Selected Publications that Reference the ExoMir Kit:
Ali, S., et al. (2015) Contribution of microRNAs in understanding the pancreatic tumor microenvironment involving cancer associated stellate and fibroblast cells. Am J Cancer Res. 5(3): 1251–1264.
Bryant, R. J. et al. (2012) Changes in circulating microRNA levels associated with prostate cancer. British Journal of Cancer. doi:10.1038/bjc.2011.595.
Choi, H. Y., et al. (2014) Microparticles from kidney-derived mesenchymal stem cells act as carriers of proangiogenic signals and contribute to recovery from acute kidney injury. PLOS One. doi:10.1371/journal.pone.0087853.
de Candia, P., et al. (2013) Intracellular Modulation, Extracellular Disposal and Serum Increase of MiR-150 Mark Lymphocyte Activation. PLOS One. doi:10.1371/journal.pone.0075348.
Heishima, K., et al. (2015). MicroRNA-214 and MicroRNA-126 Are Potential Biomarkers for Malignant Endothelial Proliferative Diseases. International journal of molecular sciences, 16(10), 25377-25391.
Higashi, K., et al. (2015) MicroRNA-145 repairs infarcted myocardium by accelerating cardiomyocyte autophagy. American Journal of Physiology - Heart and Circulatory Physiology 309(11). H1813-H1826. doi: 10.1152/ajpheart.00709.2014.
Itoh, T. et al. (2012) Microvesicles released from hormone-refractory prostate cancer cells facilitate mouse pre-osteoblast differentiation. Journal of Molecular Histology. DOI: 10.1007/s10735-012-9415-1.
Le, M. T., Hamar, P., Guo, C., Basar, E., Perdigão-Henriques, R., Balaj, L., & Lieberman, J. (2014). miR-200–containing extracellular vesicles promote breast cancer cell metastasis. The Journal of clinical investigation, 124(12), 5109.
McGinn, C. (2014) The role of the haemodynamic Palladin protein within the Vasculature (Doctoral dissertation, School of Health and Human Performance, Dublin City University).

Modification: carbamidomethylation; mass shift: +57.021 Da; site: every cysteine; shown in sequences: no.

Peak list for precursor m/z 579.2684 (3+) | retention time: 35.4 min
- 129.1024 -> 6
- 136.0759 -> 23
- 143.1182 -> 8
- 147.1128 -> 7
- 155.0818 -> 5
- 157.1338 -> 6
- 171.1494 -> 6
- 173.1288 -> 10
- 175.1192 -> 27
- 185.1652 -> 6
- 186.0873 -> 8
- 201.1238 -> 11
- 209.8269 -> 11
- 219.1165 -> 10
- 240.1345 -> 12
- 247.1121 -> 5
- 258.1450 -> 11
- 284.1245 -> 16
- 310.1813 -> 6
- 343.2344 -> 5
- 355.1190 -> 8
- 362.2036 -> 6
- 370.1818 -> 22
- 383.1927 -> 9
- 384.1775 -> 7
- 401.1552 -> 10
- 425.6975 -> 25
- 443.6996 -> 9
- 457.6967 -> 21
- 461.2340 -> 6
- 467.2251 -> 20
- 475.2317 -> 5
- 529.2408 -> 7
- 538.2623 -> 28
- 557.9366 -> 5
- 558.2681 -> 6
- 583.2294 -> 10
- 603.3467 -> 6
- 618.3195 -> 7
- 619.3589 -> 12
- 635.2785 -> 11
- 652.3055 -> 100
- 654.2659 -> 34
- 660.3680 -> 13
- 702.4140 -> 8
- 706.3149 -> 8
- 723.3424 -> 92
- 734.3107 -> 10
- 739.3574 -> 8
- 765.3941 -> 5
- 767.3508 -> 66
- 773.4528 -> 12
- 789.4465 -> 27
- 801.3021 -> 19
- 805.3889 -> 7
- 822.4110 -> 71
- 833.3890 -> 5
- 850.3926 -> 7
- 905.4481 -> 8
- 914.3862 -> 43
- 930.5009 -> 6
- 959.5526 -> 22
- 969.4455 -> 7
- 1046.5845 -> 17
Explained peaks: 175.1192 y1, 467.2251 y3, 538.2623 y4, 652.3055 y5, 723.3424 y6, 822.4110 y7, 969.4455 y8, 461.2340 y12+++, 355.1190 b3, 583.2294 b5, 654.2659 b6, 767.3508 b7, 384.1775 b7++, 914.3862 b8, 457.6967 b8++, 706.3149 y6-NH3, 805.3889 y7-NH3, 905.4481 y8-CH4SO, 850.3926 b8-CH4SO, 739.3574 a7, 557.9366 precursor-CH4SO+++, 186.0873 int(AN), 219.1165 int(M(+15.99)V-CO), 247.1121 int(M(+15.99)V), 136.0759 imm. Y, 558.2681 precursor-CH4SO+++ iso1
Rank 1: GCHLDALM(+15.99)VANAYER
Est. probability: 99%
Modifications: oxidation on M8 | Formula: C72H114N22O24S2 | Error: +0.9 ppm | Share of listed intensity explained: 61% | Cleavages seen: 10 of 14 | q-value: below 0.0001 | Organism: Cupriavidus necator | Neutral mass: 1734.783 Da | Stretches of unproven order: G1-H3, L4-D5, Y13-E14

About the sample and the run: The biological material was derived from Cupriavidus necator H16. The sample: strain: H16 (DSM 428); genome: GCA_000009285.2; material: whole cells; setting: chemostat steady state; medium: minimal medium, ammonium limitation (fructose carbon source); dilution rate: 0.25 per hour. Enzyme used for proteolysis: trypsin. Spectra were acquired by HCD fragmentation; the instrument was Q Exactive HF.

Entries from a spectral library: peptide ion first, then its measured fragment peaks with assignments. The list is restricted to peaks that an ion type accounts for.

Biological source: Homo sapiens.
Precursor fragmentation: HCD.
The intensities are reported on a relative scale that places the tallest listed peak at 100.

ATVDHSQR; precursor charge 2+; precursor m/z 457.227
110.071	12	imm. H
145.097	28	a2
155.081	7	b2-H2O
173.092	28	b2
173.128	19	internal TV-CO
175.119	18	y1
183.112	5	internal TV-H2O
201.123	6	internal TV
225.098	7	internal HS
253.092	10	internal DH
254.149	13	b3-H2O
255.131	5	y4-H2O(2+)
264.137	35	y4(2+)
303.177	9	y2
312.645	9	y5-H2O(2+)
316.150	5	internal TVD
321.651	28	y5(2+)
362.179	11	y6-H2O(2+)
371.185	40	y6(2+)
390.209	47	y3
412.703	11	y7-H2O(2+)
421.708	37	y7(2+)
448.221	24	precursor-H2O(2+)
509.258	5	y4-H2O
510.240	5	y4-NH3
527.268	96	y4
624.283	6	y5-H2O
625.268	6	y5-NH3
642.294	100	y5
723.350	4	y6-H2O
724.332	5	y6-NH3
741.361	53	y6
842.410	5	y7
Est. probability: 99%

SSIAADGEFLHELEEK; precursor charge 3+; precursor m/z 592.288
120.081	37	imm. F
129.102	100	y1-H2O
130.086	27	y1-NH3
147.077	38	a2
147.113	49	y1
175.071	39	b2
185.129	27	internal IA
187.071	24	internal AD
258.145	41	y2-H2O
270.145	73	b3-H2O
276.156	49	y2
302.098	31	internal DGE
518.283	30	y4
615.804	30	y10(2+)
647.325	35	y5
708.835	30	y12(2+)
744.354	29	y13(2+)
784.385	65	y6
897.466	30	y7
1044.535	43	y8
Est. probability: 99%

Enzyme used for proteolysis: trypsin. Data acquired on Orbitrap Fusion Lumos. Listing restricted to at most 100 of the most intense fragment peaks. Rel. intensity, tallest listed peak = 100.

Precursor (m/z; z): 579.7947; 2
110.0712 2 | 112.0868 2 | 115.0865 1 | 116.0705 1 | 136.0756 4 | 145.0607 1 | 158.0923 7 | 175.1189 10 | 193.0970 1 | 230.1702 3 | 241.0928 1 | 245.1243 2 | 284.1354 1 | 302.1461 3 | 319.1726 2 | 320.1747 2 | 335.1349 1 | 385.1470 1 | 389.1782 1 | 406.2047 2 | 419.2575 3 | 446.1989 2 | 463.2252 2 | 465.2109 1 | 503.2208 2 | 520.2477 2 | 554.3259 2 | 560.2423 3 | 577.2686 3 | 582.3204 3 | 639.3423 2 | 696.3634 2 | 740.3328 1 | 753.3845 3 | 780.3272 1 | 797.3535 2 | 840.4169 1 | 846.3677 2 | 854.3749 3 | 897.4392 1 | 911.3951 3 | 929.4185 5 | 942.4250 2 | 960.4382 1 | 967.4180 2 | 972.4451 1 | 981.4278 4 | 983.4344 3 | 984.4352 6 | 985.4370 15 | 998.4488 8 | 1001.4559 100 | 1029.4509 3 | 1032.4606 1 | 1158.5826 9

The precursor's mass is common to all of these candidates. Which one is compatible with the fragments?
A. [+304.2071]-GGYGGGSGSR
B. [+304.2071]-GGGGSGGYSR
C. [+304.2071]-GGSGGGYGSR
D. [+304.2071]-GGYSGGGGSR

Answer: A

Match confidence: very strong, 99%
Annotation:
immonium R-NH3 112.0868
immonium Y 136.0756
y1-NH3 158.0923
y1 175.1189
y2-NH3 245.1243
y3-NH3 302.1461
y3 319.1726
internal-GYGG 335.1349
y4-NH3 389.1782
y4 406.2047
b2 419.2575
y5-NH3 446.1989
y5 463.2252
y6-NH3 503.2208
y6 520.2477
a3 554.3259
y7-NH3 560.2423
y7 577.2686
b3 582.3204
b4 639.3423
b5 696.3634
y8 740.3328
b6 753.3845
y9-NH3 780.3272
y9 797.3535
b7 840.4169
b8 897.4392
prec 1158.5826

Minh, T. N. et. al. (2014) miR-200–containing extracellular vesicles promote breast cancer cell metastasis. J Clin Invest. doi:10.1172/JCI75695.
Pawlowski, T.L. et al. (2011) Comparison of miR expression patterns in plasma, serum, and cell line cMV. Cancer Res., 71: 4954.
Schageman J, Zeringer E , Li M, et al. (2013)The Complete Exosome Workflow Solution: From Isolation to Characterization of RNA Cargo. BioMed Research International.
Takashima, Y. et al. (2014) Resetting Transcription Factor Control Circuitry toward Ground-State Pluripotency in Human. Cell 158(6): 1254-1269 doi: 10.1016/j.cell.2014.08.029.
Tsugita, M., et al. (2013) Ewing Sarcoma Cells Secrete EWS/Fli-1 Fusion mRNA via Microvesicles. PLOS One. doi:10.1371/journal.pone.0077416.
Vlassov, AV. et al. (2012) Exosomes: Current knowledge of their composition, biological functions, and diagnostic and therapeutic potentials. ScienceDirect, http://dx.doi.org/10.1016/j.bbagen.2012.03.017
Yamada, N. et al. (2014) Colorectal cancer cell-derived microvesicles containing microRNA-1246 promote angiogenesis by activating Smad 1/5/8 signaling elicited by PML down-regulation in endothelial cells. Biochimica et Biophysica Acta (BBA) - Gene Regulatory Mechanisms.doi: 10.1016/j.bbagrm.2014.09.002.
Yamada N, et al. (2013) Role of Intracellular and Extracellular MicroRNA-92a in Colorectal Cancer. Translational Oncology. 6(4): 482–492.
Yamada, N. and Akao, Y. (2016) Chapter Eight – Extracellular Vesicles in Cancer in Advances in Biomembranes and Lipid Self-Assembly. 23, 187–204. doi:10.1016/bs.abl.2016.01.004.
The ExoMir Kits contain sufficient components to treat and fractionate 10 samples of cell-free fluids and to extract RNA from both the filters as well as from the flow-through filtrate.
The shelf life of both of the ExoMir™ Kits is 12 months when stored properly.